The Importance of Practicing

By Sarah Khatibzadeh

A lot of times you feel the need to blow off your practice. You're not in the mood; all those repetitions are too boring; and the list of excuses is endless. Here's what happened when I decided to get lazy about my practicing.

It was the day of an annual Spring Recital. While I was waiting for my turn to perform, an awful pit formed in the base of my stomach. The bad thing was, this feeling only occurred when I knew I hadn't practiced enough. When I got ready to begin my piece, I had no clue where to start. The keys on the keyboard seemed to be all mixed up. I was only able to begin after a teacher helped me. I wanted to die right there on the spot. I was so humiliated.

A few months later I was about to have a lesson. I had been practicing everything I was assigned to do for an hour each day. During my lesson my efforts paid off: my scale was nice; all my Czerny pieces were checked off; and my two current Book 6 pieces had greatly improved. Not only did this turn-around in my practice habits make me happier, but it made everyone else happier as well. My parents felt better because they knew I had improved, and my teacher was relieved to know that the time and effort she was putting into my lessons was actually having some effect on me.

I highly recommend sticking with your piano practices so you don't end up in a jam like I did at that Spring Recital. Not only will it make playing the piano more enjoyable, but it will make everyone else feel better as well.

Sarah Khatibzadeh is twelve years old and began her piano study at age five with Cathy Williams-Hargrave. She has attended several workshops with Kataoka Sensei and performed on the 10-Piano Concert in Sacramento. She has two younger sisters who also study the piano.

Our Teachers Directory is Now Online!

We are happy to announce that the Suzuki Piano Basics Teachers Directory is now available sorted by zip code and country on our web site. Teachers, please check your entries. Email additions or changes to our web editor, Dr. Kenneth Wilburn:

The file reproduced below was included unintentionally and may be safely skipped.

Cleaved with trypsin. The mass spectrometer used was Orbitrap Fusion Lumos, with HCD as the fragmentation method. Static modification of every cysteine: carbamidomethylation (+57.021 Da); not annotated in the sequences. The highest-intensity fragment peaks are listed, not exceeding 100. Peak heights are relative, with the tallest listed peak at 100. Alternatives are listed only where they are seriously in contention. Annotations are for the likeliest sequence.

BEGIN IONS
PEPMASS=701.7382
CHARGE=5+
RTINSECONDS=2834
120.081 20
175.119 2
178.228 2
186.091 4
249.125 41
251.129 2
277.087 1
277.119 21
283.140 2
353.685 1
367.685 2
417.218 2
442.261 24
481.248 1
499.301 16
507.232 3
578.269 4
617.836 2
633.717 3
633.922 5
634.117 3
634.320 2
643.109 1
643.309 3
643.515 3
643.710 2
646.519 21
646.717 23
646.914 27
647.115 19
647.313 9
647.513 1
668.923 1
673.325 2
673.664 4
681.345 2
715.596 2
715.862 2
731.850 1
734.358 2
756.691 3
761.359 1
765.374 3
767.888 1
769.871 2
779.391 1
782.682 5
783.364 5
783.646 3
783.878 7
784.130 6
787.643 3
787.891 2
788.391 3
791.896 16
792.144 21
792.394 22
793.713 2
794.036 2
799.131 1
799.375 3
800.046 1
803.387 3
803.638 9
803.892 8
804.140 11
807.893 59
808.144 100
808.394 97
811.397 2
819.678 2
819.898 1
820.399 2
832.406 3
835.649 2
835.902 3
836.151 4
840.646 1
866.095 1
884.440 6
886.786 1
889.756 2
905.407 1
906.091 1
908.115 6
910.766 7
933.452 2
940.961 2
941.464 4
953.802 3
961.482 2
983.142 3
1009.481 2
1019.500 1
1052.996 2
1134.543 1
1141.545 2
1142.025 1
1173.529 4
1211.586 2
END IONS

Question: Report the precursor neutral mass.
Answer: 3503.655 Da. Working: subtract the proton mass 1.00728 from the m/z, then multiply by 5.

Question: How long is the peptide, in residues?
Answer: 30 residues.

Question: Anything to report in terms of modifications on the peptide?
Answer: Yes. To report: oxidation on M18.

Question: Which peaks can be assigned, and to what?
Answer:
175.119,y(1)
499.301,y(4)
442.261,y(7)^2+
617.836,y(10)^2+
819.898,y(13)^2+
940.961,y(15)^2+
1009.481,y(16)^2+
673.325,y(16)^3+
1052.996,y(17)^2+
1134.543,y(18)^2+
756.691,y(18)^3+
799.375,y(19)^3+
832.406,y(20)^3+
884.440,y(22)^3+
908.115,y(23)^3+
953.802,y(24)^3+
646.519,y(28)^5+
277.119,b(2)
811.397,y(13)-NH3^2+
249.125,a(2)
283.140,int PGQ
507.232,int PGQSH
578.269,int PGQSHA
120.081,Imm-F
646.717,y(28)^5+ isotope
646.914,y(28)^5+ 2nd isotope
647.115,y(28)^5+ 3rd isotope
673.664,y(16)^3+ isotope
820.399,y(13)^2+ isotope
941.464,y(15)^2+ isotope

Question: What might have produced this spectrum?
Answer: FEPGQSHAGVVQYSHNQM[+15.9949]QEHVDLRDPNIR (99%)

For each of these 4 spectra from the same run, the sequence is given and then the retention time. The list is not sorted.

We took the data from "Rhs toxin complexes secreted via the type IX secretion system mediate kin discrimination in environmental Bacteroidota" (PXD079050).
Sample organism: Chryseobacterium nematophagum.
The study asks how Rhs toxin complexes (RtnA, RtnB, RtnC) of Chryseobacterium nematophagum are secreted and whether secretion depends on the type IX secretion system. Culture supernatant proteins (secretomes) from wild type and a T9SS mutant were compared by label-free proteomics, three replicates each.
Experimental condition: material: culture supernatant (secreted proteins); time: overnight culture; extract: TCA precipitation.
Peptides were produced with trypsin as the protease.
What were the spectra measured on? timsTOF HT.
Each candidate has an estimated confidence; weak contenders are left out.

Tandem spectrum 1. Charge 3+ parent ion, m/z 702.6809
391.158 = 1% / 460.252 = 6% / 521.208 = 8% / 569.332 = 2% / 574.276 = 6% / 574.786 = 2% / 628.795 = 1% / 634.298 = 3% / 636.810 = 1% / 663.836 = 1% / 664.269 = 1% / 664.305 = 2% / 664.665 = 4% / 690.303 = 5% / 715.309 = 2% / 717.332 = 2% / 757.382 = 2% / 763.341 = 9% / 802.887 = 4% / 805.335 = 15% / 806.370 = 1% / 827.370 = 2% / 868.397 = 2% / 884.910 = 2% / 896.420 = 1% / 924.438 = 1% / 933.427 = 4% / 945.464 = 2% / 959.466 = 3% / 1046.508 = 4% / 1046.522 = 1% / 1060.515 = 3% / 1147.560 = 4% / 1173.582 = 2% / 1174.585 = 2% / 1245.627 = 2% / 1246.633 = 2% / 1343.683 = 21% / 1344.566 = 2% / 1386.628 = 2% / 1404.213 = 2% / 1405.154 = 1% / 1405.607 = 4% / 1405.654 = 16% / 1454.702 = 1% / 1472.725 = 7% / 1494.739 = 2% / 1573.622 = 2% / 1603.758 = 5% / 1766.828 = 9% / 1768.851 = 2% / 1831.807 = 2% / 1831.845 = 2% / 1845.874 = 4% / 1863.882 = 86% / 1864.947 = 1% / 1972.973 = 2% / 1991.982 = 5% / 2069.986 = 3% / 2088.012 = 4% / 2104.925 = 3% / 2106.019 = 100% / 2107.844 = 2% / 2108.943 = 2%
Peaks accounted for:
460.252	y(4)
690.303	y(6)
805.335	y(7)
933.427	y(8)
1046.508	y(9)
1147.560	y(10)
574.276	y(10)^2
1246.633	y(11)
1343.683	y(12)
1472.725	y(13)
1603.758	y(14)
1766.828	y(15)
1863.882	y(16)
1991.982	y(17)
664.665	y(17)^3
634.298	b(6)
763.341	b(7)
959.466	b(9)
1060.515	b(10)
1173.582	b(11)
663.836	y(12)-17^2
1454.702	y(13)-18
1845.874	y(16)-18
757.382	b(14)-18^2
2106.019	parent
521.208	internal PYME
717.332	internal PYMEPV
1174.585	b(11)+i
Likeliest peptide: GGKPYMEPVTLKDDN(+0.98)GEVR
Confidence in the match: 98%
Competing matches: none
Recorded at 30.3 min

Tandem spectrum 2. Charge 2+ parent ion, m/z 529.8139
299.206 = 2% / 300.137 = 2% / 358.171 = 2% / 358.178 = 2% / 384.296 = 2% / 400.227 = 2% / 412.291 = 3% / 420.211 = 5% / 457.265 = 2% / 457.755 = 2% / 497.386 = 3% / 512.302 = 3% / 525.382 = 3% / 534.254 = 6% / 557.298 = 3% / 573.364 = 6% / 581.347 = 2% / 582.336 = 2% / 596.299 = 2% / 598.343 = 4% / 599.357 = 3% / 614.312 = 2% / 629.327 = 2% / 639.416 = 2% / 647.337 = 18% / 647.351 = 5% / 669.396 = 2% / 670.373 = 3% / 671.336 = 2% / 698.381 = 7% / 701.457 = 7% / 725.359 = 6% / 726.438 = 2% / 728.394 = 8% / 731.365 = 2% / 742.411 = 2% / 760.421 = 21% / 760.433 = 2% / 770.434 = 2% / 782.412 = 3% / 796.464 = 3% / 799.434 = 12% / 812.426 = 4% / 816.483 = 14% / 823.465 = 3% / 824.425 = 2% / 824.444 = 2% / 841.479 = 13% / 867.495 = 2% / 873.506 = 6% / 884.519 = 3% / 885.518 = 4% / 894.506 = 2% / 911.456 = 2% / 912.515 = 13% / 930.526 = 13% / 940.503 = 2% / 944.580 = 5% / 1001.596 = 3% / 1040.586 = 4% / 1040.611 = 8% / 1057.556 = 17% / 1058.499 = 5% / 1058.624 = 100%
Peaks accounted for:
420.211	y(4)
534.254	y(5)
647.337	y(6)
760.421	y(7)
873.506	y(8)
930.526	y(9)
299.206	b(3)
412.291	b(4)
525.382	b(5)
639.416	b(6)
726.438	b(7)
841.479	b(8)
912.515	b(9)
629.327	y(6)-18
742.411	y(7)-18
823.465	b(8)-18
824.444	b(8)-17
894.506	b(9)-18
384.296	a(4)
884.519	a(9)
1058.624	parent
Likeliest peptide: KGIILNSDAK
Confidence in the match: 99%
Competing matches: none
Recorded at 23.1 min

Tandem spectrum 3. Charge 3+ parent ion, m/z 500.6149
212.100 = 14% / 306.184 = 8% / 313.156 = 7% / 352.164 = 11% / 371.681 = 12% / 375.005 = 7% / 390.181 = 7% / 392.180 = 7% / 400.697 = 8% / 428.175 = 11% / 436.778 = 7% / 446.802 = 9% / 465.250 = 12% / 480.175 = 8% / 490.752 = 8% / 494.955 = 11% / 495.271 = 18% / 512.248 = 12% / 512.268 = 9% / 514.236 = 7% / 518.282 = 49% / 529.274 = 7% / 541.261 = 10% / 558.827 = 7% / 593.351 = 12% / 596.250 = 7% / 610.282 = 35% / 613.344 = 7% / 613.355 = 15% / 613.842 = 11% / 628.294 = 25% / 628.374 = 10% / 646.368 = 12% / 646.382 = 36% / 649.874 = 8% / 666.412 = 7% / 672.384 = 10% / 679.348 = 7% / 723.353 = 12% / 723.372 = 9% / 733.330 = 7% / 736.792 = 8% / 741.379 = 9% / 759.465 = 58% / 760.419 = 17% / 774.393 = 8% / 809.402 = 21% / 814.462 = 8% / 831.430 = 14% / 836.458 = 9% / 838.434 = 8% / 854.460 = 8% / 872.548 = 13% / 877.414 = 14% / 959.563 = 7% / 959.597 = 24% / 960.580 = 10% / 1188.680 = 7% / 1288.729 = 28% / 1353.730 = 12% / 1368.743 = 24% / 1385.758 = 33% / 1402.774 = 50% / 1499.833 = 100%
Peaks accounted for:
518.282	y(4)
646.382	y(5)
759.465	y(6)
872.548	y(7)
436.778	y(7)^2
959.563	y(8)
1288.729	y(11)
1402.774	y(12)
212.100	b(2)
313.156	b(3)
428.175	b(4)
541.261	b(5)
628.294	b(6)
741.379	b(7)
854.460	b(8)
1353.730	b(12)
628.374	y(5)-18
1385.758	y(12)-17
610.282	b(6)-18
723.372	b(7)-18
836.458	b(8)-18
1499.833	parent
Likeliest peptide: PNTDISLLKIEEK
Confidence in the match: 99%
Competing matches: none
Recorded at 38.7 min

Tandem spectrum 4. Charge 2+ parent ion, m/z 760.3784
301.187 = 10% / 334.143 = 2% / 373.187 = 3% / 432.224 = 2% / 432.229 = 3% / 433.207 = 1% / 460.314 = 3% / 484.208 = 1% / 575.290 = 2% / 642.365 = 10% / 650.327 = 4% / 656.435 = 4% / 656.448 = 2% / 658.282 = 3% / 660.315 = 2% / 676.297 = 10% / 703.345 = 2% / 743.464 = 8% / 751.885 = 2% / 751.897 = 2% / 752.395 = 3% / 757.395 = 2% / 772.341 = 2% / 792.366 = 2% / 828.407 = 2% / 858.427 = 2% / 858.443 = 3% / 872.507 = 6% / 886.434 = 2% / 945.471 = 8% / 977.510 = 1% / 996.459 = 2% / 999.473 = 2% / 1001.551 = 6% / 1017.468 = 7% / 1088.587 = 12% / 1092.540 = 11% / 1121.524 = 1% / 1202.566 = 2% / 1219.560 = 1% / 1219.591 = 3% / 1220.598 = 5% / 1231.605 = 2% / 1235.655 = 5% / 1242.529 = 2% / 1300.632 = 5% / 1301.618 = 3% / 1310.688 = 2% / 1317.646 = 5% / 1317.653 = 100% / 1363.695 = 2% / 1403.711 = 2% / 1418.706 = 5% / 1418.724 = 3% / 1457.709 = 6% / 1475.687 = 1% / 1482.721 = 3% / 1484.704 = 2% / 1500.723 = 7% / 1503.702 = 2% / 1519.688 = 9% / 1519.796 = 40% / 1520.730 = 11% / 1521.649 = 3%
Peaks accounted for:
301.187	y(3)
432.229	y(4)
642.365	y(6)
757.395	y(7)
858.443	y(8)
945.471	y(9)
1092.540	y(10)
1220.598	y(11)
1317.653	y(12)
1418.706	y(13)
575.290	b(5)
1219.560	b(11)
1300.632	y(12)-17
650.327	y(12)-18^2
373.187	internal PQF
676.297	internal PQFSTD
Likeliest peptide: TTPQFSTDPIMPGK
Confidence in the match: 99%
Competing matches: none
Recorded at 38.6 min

Suzuki Piano Basics Teachers Directory

If you have not seen our web site, which contains past newsletters, a growing body of research material, and piano links, please visit us:

Suzuki Piano Basics Home Page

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Phone/FAX 916-422-2952

Piano Basics Foundation has recently been organized to support the method or teaching and playing the piano taught at the Talent Education Research Institute in Matsumoto, Japan by Dr. Haruko Kataoka. Piano Basics Foundation will provide its members with recordings, books and videotapes with free postage and handling. For complete listings see

Piano Basics Foundation Catalog of Educational Materials
Discography - Suzuki Piano Repertoire

An order form for books, videotapes and recordings (instructional materials) from the catalogue follows below. If you are looking for a particular recording, enclose a note with the composer's name, instrument, name of the piece and the name of the artist. We will let you know if it is available or not.


May 2, 1999
Harmony Hall, Matsumoto

The Suzuki Method 10-Piano Concert has grown to Include 250 students

Member Price $100.00
Non-member $12O.OO

Limited Supply

NEW! CD by Seizo Azuma

La Campanella - F. Liszt "Favorites"

Consolation No.3, Hungarian Rhapsodie No.2, Liebestraume No.3 and others

Member Price $17.00
Non-Member $19.00


August 6 1999
Sacramento Community Center Theater

Member Price $40.00
Non-member $60.00

Limited Supply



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First Online Edition: 24 December 2000
Last Revised: 8 March 2012